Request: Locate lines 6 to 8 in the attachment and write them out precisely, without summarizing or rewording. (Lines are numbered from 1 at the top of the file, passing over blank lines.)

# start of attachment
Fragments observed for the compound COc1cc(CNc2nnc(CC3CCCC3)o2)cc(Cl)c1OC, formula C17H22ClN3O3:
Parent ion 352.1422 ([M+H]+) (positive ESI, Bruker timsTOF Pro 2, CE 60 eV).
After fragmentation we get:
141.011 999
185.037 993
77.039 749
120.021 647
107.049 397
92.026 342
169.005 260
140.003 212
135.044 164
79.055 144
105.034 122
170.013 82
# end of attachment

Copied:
77.039 749
120.021 647
107.049 397